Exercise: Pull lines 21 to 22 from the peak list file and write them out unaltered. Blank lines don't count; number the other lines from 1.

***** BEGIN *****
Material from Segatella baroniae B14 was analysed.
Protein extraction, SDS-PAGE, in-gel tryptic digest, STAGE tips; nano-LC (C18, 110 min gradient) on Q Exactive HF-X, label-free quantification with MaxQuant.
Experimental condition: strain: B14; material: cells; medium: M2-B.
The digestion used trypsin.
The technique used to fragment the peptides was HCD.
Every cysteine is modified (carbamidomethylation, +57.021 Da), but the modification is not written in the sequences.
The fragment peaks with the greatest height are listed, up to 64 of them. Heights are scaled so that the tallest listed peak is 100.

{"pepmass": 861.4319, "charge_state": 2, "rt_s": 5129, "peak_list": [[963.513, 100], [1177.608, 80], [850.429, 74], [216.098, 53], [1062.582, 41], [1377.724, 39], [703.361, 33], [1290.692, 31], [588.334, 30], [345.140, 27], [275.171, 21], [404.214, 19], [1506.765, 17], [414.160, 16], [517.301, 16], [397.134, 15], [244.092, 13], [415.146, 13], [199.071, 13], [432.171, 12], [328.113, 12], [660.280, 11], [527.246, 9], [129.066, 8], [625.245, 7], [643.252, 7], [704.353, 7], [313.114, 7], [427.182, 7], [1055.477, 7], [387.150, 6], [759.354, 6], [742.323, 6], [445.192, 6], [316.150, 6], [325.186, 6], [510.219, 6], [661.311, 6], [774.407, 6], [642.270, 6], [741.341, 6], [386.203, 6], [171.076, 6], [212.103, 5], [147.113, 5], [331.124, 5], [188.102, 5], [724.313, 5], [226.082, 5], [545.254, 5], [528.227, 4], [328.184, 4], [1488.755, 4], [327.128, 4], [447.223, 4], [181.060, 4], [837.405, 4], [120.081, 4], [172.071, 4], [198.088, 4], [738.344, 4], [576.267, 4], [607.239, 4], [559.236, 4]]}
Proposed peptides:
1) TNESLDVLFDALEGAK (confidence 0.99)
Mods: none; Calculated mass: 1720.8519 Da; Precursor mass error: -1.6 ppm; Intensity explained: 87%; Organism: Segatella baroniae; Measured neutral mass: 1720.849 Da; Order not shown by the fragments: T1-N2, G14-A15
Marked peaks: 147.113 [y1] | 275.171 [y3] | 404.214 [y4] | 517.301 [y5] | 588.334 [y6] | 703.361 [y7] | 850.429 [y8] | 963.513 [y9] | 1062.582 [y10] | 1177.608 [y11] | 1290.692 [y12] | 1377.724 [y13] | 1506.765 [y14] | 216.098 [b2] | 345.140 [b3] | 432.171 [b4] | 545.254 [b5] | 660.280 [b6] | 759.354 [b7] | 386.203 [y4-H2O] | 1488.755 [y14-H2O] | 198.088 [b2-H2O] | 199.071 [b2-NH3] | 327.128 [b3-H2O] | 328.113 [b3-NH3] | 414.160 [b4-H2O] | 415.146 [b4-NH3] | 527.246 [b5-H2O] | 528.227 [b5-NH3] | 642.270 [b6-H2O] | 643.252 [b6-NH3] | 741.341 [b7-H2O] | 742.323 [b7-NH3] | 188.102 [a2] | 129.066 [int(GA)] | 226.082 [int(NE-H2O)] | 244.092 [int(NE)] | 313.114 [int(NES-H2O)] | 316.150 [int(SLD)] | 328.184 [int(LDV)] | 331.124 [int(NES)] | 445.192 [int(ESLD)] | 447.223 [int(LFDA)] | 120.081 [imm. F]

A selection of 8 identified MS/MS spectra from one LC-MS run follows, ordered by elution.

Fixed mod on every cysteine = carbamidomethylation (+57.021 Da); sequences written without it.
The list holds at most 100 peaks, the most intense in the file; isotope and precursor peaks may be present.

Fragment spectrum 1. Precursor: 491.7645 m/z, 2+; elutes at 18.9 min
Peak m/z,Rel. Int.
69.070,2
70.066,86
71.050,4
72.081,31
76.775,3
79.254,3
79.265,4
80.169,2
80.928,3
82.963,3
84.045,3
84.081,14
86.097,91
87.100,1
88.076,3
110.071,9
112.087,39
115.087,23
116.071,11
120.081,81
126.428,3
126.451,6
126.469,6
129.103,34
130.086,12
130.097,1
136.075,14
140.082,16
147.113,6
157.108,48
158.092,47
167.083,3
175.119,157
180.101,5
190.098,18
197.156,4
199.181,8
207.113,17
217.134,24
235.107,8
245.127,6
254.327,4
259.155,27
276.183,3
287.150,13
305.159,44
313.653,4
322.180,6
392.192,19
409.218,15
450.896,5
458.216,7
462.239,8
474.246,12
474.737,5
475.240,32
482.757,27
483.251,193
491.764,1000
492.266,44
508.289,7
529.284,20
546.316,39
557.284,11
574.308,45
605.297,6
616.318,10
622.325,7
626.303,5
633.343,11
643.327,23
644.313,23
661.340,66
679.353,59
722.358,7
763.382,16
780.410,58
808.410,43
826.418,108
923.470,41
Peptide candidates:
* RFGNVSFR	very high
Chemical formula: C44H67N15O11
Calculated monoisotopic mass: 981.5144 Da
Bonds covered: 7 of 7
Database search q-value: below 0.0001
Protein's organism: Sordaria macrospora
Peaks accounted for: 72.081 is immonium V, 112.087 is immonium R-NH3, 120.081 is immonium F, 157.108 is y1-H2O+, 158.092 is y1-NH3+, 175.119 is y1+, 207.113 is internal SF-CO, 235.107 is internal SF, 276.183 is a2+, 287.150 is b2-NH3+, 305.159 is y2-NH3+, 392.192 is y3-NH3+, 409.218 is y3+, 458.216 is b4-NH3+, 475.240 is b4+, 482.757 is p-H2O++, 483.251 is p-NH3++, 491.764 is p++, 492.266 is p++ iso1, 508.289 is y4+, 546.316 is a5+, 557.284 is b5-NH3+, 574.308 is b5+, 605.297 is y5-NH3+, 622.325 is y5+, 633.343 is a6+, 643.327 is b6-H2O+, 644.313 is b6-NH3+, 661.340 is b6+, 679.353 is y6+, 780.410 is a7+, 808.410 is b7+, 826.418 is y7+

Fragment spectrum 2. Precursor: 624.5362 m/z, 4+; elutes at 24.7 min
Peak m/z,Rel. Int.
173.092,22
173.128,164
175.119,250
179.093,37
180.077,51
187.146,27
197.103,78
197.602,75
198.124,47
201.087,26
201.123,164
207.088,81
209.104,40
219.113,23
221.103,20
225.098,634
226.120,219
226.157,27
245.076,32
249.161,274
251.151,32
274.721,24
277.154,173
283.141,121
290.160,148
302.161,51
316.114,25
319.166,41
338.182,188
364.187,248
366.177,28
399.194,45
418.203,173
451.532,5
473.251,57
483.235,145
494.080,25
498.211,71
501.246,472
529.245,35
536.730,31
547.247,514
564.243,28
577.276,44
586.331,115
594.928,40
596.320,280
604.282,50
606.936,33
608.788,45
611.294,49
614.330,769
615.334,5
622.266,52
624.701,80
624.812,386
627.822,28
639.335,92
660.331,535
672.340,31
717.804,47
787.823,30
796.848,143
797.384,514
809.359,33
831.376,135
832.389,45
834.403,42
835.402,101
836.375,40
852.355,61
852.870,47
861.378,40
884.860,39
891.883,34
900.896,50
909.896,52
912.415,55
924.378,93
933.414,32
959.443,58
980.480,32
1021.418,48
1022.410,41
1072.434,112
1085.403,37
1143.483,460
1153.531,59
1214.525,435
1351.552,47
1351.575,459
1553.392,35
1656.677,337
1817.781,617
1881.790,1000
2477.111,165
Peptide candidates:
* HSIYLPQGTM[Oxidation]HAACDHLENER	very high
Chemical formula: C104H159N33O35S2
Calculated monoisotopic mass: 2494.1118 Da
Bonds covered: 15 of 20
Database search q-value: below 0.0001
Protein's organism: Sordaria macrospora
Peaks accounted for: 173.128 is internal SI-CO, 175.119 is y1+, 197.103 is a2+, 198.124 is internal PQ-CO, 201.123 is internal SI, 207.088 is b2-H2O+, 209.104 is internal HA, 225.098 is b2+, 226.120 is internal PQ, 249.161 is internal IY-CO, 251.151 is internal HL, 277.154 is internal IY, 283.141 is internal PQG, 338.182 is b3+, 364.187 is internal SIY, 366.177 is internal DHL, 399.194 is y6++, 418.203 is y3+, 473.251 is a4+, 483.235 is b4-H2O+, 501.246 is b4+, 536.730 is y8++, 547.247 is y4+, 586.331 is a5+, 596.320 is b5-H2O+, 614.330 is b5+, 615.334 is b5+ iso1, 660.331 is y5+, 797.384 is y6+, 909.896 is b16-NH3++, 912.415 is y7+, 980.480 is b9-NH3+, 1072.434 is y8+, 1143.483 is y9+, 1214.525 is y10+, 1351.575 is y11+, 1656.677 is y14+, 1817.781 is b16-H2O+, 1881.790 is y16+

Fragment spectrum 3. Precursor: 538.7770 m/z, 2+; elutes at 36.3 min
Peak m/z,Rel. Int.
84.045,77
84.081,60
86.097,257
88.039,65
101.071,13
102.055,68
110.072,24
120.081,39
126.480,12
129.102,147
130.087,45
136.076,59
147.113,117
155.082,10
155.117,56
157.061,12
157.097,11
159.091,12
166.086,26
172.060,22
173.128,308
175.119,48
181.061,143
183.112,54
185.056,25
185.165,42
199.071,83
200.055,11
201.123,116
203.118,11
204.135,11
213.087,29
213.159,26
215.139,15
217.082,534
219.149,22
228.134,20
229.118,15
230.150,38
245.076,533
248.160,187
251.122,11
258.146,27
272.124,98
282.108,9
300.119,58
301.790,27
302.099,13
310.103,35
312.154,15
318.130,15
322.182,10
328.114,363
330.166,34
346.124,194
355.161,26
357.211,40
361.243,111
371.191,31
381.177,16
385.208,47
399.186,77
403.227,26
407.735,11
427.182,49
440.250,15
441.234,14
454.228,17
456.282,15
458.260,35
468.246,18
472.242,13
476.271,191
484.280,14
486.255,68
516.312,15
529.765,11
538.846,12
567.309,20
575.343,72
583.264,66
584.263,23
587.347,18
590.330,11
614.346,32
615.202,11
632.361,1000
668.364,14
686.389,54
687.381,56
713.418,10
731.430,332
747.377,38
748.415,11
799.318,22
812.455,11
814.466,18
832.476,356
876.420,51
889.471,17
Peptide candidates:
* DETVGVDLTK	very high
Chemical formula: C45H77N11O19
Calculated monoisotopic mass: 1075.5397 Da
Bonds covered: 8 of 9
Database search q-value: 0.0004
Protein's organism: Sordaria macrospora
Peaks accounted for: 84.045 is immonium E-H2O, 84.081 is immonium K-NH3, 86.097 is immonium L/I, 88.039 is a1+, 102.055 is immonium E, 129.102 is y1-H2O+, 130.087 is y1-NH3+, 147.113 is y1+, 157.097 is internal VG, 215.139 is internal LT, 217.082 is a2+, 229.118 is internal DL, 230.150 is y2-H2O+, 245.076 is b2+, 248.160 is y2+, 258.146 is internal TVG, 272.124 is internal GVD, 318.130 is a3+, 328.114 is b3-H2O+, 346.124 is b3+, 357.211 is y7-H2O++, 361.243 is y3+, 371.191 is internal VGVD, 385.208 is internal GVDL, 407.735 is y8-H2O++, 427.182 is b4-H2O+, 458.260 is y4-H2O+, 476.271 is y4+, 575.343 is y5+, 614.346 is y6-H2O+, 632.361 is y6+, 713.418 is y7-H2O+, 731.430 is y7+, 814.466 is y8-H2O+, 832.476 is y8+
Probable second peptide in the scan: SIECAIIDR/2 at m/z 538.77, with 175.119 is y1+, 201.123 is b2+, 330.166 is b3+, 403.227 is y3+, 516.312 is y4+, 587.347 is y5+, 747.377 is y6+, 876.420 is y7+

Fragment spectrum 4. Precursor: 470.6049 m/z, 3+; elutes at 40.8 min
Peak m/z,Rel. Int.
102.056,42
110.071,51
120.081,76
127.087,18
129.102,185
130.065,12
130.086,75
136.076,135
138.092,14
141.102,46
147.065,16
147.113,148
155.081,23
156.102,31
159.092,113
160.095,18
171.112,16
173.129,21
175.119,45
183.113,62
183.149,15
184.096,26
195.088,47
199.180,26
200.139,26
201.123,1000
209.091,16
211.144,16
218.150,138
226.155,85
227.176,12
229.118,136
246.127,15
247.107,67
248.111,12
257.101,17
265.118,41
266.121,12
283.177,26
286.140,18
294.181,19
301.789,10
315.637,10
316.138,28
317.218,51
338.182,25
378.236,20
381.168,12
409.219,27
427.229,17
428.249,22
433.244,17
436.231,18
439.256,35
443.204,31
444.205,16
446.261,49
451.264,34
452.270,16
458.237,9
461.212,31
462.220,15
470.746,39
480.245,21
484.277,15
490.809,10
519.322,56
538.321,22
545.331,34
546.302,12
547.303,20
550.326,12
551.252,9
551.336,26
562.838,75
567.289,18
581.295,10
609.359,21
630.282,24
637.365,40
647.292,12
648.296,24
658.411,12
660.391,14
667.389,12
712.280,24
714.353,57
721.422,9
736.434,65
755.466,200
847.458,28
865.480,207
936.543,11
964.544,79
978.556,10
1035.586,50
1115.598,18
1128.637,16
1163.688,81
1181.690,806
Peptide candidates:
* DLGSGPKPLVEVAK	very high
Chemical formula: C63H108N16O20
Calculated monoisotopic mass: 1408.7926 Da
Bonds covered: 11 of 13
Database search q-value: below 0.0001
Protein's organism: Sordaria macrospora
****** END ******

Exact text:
72.081,31
76.775,3